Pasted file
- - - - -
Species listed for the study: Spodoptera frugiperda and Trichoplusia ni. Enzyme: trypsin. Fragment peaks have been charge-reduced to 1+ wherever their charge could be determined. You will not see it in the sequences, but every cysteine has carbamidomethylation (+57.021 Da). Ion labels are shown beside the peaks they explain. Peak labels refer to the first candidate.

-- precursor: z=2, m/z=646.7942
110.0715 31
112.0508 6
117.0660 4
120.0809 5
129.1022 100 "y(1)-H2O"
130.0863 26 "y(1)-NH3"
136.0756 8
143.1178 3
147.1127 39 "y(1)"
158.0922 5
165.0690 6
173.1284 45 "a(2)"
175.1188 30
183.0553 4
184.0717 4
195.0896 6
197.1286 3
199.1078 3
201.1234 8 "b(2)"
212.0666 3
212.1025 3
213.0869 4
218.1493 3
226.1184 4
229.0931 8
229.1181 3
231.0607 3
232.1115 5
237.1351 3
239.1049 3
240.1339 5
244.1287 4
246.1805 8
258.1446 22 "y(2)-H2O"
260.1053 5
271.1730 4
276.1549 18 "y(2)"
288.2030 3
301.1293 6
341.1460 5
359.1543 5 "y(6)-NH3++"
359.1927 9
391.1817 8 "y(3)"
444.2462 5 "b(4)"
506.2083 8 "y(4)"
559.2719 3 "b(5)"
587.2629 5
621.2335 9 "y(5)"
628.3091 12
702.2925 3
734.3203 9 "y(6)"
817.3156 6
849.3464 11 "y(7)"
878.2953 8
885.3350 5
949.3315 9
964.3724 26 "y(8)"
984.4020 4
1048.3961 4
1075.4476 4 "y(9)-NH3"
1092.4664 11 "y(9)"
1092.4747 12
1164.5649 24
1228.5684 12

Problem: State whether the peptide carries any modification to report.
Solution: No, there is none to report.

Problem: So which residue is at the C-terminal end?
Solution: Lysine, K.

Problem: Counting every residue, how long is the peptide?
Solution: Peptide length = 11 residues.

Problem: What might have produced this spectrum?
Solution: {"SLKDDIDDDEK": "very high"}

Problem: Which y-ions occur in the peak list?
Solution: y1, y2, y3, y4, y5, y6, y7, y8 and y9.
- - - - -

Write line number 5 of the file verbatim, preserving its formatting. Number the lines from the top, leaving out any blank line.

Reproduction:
117.0660 4